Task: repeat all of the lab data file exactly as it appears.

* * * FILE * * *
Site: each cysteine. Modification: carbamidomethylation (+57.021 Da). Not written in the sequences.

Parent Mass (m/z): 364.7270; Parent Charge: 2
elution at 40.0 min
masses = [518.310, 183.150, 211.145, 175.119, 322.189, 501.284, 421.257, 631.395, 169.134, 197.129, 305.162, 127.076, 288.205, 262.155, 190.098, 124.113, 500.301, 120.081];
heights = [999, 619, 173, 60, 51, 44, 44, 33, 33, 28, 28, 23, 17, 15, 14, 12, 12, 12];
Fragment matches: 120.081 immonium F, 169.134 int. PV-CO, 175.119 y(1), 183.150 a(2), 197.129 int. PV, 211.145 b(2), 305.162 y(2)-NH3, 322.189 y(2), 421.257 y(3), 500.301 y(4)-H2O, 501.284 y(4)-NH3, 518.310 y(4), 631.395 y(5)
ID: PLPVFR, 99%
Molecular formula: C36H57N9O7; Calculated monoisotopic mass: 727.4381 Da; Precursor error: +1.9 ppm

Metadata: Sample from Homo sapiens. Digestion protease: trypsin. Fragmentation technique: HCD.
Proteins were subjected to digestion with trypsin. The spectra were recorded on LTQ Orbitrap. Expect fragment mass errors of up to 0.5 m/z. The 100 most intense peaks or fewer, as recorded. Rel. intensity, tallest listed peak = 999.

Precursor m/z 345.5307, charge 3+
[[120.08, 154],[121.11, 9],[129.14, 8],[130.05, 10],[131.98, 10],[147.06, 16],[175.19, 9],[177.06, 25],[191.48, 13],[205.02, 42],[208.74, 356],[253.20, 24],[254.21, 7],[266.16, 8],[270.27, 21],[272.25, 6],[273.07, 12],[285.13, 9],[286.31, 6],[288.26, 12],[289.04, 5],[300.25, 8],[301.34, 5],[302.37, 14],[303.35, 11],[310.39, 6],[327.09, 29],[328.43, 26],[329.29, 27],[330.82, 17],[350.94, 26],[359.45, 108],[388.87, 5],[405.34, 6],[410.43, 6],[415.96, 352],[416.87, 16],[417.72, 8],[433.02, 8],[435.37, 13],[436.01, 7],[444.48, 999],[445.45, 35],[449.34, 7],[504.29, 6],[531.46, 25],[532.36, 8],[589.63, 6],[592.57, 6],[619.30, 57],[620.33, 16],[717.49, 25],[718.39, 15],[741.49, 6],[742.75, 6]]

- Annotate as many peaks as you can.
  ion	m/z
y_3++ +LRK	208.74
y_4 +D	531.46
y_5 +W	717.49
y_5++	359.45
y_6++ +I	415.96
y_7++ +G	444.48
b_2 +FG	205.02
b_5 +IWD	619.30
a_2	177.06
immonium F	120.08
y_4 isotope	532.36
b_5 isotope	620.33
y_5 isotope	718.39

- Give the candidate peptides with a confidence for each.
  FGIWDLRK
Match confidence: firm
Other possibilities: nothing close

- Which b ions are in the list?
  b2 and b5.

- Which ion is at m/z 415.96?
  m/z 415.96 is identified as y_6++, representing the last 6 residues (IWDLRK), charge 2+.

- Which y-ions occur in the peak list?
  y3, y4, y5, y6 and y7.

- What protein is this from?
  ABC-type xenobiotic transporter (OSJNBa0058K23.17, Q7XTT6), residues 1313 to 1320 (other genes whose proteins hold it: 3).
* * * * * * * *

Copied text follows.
Site: each cysteine. Modification: carbamidomethylation (+57.021 Da). Not written in the sequences.

Parent Mass (m/z): 364.7270; Parent Charge: 2
elution at 40.0 min
masses = [518.310, 183.150, 211.145, 175.119, 322.189, 501.284, 421.257, 631.395, 169.134, 197.129, 305.162, 127.076, 288.205, 262.155, 190.098, 124.113, 500.301, 120.081];
heights = [999, 619, 173, 60, 51, 44, 44, 33, 33, 28, 28, 23, 17, 15, 14, 12, 12, 12];
Fragment matches: 120.081 immonium F, 169.134 int. PV-CO, 175.119 y(1), 183.150 a(2), 197.129 int. PV, 211.145 b(2), 305.162 y(2)-NH3, 322.189 y(2), 421.257 y(3), 500.301 y(4)-H2O, 501.284 y(4)-NH3, 518.310 y(4), 631.395 y(5)
ID: PLPVFR, 99%
Molecular formula: C36H57N9O7; Calculated monoisotopic mass: 727.4381 Da; Precursor error: +1.9 ppm

Metadata: Sample from Homo sapiens. Digestion protease: trypsin. Fragmentation technique: HCD.
Proteins were subjected to digestion with trypsin. The spectra were recorded on LTQ Orbitrap. Expect fragment mass errors of up to 0.5 m/z. The 100 most intense peaks or fewer, as recorded. Rel. intensity, tallest listed peak = 999.

Precursor m/z 345.5307, charge 3+
[[120.08, 154],[121.11, 9],[129.14, 8],[130.05, 10],[131.98, 10],[147.06, 16],[175.19, 9],[177.06, 25],[191.48, 13],[205.02, 42],[208.74, 356],[253.20, 24],[254.21, 7],[266.16, 8],[270.27, 21],[272.25, 6],[273.07, 12],[285.13, 9],[286.31, 6],[288.26, 12],[289.04, 5],[300.25, 8],[301.34, 5],[302.37, 14],[303.35, 11],[310.39, 6],[327.09, 29],[328.43, 26],[329.29, 27],[330.82, 17],[350.94, 26],[359.45, 108],[388.87, 5],[405.34, 6],[410.43, 6],[415.96, 352],[416.87, 16],[417.72, 8],[433.02, 8],[435.37, 13],[436.01, 7],[444.48, 999],[445.45, 35],[449.34, 7],[504.29, 6],[531.46, 25],[532.36, 8],[589.63, 6],[592.57, 6],[619.30, 57],[620.33, 16],[717.49, 25],[718.39, 15],[741.49, 6],[742.75, 6]]

- Annotate as many peaks as you can.
  ion	m/z
y_3++ +LRK	208.74
y_4 +D	531.46
y_5 +W	717.49
y_5++	359.45
y_6++ +I	415.96
y_7++ +G	444.48
b_2 +FG	205.02
b_5 +IWD	619.30
a_2	177.06
immonium F	120.08
y_4 isotope	532.36
b_5 isotope	620.33
y_5 isotope	718.39

- Give the candidate peptides with a confidence for each.
  FGIWDLRK
Match confidence: firm
Other possibilities: nothing close

- Which b ions are in the list?
  b2 and b5.

- Which ion is at m/z 415.96?
  m/z 415.96 is identified as y_6++, representing the last 6 residues (IWDLRK), charge 2+.

- Which y-ions occur in the peak list?
  y3, y4, y5, y6 and y7.

- What protein is this from?
  ABC-type xenobiotic transporter (OSJNBa0058K23.17, Q7XTT6), residues 1313 to 1320 (other genes whose proteins hold it: 3).